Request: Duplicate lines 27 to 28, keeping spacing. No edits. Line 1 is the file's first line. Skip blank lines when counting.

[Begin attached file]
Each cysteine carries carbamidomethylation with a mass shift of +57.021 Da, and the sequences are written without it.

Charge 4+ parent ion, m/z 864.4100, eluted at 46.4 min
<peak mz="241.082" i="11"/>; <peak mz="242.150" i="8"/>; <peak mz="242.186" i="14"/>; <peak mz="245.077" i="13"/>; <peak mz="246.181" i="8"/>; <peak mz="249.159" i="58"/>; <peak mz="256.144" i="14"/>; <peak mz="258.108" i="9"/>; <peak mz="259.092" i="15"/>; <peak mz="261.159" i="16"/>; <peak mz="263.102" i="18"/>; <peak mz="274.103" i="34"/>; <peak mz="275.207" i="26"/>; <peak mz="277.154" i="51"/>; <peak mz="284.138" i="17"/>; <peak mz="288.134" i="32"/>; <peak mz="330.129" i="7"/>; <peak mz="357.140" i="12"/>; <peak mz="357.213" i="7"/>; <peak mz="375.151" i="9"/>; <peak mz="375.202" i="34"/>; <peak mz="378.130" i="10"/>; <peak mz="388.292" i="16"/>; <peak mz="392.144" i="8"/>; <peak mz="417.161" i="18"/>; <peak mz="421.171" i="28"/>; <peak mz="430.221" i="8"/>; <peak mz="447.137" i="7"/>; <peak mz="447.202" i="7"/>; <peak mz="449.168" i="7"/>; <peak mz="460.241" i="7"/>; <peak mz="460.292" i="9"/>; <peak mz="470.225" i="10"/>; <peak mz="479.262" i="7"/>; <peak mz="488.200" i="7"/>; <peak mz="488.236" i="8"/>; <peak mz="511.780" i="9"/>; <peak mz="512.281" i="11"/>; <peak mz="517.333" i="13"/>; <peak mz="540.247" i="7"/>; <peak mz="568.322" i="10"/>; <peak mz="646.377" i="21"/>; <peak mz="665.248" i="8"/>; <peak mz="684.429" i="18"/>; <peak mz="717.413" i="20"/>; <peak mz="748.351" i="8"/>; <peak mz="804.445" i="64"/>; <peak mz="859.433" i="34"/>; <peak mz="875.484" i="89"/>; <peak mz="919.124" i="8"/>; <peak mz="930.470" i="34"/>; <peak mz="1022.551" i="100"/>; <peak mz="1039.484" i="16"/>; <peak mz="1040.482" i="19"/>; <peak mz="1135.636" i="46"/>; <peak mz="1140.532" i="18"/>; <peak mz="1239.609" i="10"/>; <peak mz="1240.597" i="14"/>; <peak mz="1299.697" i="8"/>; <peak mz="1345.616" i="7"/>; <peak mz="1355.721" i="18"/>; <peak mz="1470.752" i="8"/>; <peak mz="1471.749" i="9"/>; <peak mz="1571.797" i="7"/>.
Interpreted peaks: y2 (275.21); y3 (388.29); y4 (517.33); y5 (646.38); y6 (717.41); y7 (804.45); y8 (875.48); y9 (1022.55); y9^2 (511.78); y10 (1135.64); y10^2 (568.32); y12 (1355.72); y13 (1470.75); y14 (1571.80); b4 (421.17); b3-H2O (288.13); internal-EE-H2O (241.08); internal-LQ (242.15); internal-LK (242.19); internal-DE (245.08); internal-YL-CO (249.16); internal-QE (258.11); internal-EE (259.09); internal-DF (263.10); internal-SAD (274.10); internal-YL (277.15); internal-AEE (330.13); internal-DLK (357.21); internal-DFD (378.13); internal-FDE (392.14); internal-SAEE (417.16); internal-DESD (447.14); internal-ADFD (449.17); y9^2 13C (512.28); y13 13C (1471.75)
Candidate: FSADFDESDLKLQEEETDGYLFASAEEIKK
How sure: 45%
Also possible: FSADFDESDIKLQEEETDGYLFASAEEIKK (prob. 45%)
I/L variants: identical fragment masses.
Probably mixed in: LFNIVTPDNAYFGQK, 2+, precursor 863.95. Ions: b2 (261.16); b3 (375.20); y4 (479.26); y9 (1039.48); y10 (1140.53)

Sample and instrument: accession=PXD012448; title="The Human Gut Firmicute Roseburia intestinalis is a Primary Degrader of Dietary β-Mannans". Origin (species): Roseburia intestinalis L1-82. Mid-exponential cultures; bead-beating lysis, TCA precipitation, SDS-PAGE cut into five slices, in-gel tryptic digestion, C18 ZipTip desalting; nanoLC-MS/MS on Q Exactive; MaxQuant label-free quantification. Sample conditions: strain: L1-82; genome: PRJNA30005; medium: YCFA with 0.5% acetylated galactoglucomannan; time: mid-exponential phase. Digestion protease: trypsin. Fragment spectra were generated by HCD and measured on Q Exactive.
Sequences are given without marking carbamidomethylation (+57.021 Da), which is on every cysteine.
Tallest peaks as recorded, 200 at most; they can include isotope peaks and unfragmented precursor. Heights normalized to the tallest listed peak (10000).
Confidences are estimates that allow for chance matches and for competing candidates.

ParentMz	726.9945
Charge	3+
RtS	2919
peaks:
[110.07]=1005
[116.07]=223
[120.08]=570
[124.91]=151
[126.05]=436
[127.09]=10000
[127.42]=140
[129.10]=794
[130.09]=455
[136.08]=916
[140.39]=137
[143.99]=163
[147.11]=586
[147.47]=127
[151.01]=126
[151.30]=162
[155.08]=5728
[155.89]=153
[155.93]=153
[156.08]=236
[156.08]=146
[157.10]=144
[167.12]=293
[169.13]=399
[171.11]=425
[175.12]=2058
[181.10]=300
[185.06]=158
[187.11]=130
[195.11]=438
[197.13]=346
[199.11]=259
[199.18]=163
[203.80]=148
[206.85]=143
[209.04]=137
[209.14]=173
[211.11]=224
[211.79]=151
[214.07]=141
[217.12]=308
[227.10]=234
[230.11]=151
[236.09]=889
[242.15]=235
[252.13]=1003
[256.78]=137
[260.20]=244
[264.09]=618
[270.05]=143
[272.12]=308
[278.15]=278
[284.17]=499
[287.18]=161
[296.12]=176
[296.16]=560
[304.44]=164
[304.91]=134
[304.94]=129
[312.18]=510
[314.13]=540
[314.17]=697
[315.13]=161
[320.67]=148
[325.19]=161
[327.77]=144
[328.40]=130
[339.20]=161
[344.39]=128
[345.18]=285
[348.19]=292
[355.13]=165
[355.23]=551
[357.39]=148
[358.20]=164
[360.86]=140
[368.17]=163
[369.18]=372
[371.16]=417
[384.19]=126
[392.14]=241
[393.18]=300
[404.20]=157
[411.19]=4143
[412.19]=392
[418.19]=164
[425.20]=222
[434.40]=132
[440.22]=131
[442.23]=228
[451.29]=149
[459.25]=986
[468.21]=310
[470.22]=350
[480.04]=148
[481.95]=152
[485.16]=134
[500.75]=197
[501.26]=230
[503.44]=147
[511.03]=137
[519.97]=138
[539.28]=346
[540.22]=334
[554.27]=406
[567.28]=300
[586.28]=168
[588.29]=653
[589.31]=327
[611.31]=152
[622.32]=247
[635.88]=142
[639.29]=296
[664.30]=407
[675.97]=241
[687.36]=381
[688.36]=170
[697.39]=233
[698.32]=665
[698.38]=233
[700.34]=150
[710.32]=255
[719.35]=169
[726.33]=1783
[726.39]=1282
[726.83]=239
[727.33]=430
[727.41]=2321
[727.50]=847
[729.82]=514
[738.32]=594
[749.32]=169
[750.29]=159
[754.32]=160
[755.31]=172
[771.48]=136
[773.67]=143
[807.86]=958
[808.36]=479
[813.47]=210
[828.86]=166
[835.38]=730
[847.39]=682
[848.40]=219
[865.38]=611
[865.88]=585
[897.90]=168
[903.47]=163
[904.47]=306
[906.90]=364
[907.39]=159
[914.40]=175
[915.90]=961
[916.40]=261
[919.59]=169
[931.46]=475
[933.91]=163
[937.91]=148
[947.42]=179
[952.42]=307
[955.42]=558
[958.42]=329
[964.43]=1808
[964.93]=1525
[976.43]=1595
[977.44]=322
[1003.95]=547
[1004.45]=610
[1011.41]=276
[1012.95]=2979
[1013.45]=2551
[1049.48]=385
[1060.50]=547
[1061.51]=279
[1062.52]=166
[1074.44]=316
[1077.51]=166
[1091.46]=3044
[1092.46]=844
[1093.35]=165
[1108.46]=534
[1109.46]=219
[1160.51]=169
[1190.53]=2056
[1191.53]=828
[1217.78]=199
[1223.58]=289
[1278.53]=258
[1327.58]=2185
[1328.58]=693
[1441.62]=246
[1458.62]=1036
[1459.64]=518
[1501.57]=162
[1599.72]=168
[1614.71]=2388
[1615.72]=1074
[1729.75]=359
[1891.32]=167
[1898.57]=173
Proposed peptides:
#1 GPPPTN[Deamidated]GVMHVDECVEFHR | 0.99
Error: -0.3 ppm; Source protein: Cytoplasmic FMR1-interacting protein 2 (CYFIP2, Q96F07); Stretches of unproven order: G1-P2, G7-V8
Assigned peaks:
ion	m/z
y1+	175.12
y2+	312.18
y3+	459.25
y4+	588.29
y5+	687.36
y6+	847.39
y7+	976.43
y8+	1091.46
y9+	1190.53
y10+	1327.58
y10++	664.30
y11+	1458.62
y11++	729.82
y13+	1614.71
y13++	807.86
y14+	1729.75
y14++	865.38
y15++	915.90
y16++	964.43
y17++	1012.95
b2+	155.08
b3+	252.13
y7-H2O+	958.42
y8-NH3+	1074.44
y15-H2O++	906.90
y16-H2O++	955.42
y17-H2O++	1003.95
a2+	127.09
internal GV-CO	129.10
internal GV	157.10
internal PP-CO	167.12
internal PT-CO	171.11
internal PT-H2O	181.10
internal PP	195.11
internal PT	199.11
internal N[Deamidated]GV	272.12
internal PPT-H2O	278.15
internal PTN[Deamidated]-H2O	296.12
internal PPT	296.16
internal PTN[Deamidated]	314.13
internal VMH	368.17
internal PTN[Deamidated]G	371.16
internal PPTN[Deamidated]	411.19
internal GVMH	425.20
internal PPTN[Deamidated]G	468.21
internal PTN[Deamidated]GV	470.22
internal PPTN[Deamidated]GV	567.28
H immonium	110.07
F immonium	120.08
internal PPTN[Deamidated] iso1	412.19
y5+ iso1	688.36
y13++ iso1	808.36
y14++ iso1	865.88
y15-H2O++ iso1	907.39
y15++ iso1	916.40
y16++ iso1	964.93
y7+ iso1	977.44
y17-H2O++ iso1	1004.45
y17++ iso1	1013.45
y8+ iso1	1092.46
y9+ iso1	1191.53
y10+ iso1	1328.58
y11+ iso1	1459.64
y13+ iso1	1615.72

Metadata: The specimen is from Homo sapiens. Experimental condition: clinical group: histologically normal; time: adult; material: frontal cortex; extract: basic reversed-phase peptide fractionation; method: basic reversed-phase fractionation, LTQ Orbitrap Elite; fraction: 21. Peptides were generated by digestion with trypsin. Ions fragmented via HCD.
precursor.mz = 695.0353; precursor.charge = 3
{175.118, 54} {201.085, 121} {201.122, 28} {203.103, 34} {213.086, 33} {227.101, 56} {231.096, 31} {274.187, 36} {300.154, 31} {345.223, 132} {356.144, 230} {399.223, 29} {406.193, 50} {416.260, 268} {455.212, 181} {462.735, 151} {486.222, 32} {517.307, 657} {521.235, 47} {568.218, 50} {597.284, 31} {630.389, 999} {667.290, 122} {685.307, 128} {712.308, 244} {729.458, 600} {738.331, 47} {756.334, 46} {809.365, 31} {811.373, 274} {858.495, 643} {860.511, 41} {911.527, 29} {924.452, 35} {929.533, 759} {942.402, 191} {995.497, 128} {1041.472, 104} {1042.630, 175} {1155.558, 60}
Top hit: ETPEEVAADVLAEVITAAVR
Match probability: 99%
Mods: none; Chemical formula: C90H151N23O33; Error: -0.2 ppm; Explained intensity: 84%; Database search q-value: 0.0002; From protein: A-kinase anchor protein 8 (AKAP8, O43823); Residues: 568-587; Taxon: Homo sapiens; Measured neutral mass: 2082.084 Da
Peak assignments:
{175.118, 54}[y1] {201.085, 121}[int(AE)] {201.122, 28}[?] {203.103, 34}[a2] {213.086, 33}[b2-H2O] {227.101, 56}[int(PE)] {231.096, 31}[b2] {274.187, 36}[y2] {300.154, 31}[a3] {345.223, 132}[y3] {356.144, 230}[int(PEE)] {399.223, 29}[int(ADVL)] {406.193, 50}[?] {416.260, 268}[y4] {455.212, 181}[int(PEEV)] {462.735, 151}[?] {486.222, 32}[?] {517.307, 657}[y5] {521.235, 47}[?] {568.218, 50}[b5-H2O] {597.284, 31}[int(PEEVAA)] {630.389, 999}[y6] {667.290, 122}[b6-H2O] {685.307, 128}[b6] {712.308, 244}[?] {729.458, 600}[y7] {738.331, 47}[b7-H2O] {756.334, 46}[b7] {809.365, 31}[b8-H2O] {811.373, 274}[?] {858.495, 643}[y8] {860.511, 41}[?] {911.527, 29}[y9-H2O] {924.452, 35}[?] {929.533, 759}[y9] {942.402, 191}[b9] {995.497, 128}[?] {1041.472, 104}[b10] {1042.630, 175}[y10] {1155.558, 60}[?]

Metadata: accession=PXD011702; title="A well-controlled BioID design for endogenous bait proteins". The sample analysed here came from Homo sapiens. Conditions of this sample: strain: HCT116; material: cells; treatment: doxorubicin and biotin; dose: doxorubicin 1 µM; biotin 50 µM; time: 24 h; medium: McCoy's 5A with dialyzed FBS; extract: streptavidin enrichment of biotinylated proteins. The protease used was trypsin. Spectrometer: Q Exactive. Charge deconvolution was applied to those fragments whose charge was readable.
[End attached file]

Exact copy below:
[136.08]=916
[140.39]=137